Today’s interest rates are extraordinarily high compared to what most borrowers have seen in the last couple of years. So if the higher rates are pricing you out of the market or you wonder if now’s the right time to buy a home, you might consider a 2-1 buydown.
This temporary rate buydown makes your mortgage payment more affordable and then adjusts to its ‘normal’ rate at the end of the temporary period.
Here’s what you should know when deciding if the 2-1 buydown is right for you.
Understanding the 2-1 Buydown
As the name suggests, the 2-1 buydown offers a way to buy down your rate, but it’s temporary. During the first two years, you’ll pay a lower interest rate. Then, in the third year, the rate goes up to the standard rate you would have received on a fixed-rate mortgage.
To get the 2-1 buydown, you’ll pay an upfront fee to make up the difference in what lenders aren’t receiving with the lower interest rate. However, if you’re buying a home and find a motivated seller, you may be able to negotiate the cost of the buydown into the terms, asking the seller to pay it.
How Does it Work?
The premise of the 2-1 buydown is simple. First, it temporarily lowers your interest rate.
You’ll pay a rate of 2% lower than the standard in the first year. Then, on the anniversary of your first payment, the rate adjusts to 1% lower than the standard rate.
You’ll be back to paying the standard rate at the start of the third year of payments. This is your permanent interest rate – the rate you’ll pay as long as you have the loan.
To get this option, you’ll pay points at the closing, which increases your closing costs but decreases your monthly payments.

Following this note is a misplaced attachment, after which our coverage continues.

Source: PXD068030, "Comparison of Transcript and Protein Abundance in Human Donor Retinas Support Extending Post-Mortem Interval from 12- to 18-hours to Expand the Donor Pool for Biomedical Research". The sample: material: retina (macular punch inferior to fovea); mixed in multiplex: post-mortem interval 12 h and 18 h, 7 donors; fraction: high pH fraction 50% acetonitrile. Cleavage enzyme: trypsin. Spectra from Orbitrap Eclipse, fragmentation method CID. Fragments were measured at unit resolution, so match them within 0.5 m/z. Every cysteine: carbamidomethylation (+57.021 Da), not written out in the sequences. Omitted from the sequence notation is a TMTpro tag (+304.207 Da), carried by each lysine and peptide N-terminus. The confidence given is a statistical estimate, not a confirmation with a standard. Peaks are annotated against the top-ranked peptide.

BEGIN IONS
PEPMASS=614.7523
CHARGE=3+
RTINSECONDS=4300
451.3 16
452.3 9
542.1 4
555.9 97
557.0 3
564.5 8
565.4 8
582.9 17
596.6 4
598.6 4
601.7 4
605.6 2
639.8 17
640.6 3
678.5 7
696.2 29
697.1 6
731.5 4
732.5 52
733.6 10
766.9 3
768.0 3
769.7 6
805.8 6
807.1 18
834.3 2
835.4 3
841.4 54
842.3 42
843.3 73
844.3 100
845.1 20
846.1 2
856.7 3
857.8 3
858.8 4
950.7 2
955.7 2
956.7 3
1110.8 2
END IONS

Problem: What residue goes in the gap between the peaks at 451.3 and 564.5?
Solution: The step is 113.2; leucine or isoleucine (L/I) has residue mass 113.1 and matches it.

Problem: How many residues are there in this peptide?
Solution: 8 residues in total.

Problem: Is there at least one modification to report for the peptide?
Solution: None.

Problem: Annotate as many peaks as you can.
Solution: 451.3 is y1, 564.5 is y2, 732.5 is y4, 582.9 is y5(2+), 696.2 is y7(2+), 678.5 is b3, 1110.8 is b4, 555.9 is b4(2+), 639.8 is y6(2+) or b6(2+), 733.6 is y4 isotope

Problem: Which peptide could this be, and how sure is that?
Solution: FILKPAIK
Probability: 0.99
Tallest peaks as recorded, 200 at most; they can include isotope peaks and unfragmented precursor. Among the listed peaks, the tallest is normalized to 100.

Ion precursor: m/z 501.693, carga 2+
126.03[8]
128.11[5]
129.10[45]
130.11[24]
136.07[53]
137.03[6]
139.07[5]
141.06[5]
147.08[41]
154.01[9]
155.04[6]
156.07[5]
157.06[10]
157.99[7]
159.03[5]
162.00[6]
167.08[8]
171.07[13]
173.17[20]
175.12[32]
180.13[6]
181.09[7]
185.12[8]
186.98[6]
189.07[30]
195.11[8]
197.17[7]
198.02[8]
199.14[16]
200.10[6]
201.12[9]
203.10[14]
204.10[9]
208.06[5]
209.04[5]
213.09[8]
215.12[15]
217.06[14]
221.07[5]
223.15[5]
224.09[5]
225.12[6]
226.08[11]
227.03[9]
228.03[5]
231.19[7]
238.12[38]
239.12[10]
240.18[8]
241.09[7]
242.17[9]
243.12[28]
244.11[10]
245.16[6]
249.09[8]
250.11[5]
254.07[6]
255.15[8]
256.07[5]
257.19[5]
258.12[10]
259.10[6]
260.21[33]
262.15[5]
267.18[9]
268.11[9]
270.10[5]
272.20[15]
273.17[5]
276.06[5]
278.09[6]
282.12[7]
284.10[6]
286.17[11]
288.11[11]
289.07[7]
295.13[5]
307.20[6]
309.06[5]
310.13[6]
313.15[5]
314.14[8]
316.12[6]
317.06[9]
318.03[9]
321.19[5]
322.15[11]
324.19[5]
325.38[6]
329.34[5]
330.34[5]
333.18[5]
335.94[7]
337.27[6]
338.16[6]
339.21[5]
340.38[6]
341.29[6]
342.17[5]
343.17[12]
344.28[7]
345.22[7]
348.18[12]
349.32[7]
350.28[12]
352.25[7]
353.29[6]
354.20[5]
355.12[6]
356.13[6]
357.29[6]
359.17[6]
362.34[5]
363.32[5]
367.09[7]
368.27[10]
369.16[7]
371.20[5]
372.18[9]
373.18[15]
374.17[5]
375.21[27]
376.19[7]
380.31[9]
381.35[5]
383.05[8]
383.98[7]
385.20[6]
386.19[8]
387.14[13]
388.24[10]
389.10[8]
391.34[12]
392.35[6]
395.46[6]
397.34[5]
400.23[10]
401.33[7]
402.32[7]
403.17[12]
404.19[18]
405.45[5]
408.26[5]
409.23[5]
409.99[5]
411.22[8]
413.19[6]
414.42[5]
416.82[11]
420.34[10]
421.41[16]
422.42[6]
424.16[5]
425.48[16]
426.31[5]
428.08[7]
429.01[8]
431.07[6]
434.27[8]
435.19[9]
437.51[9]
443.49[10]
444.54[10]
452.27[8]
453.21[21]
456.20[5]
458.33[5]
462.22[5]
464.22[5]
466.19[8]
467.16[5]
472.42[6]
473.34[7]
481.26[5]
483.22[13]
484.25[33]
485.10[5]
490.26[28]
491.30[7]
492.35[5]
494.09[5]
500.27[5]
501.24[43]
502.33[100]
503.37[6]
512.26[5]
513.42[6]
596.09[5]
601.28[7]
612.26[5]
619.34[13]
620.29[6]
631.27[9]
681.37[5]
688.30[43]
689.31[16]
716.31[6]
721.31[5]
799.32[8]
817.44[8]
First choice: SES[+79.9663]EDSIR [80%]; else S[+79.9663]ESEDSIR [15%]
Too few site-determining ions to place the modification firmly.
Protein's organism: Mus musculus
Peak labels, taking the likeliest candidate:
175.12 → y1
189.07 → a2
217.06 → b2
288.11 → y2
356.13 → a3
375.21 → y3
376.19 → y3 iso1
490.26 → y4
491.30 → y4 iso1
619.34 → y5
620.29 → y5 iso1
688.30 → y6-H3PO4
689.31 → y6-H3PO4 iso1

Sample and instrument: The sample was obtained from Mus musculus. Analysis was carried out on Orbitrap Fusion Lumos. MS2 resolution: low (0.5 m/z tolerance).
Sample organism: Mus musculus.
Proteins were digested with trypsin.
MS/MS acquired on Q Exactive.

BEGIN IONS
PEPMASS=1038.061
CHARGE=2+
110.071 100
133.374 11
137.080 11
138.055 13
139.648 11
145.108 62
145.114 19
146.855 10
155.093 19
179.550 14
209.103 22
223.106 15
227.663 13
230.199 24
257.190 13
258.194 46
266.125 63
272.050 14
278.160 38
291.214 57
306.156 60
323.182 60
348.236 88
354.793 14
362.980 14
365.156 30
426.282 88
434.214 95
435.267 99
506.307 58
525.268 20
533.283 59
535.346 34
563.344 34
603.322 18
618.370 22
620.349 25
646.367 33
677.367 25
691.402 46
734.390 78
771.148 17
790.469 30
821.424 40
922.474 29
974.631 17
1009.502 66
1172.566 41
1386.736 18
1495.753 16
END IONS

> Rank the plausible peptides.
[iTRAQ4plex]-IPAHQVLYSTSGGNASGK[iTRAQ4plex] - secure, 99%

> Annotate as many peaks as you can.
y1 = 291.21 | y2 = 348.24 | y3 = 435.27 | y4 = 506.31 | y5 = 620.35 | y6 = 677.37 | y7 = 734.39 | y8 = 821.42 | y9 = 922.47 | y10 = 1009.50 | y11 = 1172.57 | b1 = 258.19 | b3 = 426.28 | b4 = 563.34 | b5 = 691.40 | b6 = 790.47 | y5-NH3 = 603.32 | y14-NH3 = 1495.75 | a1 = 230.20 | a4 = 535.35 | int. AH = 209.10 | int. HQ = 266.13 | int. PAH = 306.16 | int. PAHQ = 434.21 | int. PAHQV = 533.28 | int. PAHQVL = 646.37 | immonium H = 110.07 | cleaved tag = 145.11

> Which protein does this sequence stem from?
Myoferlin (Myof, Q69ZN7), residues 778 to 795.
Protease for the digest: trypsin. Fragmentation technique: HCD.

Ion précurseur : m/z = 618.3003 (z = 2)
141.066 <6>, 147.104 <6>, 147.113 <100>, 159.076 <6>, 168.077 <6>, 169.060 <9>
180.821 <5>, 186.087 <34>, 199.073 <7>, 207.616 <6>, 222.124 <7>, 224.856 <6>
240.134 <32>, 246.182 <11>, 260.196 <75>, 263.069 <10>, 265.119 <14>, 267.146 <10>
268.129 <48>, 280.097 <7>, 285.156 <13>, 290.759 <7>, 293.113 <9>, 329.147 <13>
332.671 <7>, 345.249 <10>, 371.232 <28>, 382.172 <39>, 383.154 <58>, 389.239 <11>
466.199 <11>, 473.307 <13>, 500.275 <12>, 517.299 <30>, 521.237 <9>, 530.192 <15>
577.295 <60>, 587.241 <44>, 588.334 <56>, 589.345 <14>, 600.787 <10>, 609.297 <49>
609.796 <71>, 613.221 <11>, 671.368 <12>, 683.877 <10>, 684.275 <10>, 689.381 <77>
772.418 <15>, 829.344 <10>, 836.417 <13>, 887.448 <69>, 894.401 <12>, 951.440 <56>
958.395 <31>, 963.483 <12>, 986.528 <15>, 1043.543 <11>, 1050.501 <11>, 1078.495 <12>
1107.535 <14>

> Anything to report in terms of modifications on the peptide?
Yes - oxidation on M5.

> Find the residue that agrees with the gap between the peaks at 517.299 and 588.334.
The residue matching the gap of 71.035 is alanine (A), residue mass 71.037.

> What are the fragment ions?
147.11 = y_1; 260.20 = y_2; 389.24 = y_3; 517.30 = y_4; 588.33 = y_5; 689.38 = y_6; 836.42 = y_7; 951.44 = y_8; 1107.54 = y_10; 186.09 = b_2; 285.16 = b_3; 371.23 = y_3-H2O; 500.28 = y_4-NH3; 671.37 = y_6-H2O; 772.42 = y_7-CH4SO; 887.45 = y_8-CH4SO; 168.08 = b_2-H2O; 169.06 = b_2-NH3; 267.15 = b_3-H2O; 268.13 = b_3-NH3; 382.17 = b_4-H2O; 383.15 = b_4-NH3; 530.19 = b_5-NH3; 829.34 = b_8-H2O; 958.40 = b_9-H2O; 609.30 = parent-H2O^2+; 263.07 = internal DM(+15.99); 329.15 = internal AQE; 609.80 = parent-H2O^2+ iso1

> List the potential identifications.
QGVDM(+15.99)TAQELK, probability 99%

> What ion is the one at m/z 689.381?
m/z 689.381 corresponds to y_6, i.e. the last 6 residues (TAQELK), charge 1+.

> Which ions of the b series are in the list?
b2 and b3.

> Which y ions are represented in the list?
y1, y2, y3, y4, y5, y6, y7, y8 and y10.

Example of a 2-1 Buydown
If you borrow a $200,000 mortgage at 6%, your principal and interest payment would be $1,199.10 monthly.
However, if you paid for a 2-1 buydown, you’d pay 4% interest for the first year, which brings your payments down to $954.83 a month. This is a savings of $244.77 a month.
In the second year, your interest rate would be 5%, and your monthly payment would be $1,073.64.
Starting the third year, your payment would increase to $1,119.10. This would be your payment for the remaining 27 years of the term too.
Pros and Cons of the 2-1 Buydown
Like any mortgage, the 2-1 buydown has pros and cons, including the following.
- It’s easier to afford your payments for the first two years. If you are in a position where your income will increase in a couple of years, you can afford to buy a house now and know you’ll be able to afford the higher payments in the future.
- You’ll have less payment shock. If you’re a first-time homebuyer, easing into your mortgage payments can result in less payment shock. In other words, the difference between your rent payment to mortgage payment won’t be as extreme.
- You can invest the money you save in the first two years. If you can afford the full payment in the first couple of years, take the difference in the payment and invest it. This can help you save for other financial goals.
- The buydown is temporary. If your income wasn’t what you expected in two years, you might not be able to afford the higher payment.
- You’ll pay higher closing costs. To get a buydown, you must pay points at the closing, which increases how much you need to close on the home.
Is a 2-1 Buydown Better than Buying the Rate Down Forever?
The difference between buying the rate down temporarily and permanently is the cost. It costs more to buy it down permanently.
So how do you decide?
Think about the home in terms of investment. How long do you plan to own it? If you’ll move in a few years, paying for a permanently lower rate doesn’t make sense. However, if this is your ‘forever home,’ it may be worth paying the higher costs and buying the rate down forever.
A 2-1 buydown can help make your rate more affordable temporarily. However, it only lasts for two years, and in the third year, the rate goes back to its standard. If you want to make homeownership more affordable right now, the 2-1 buydown may be the way to go.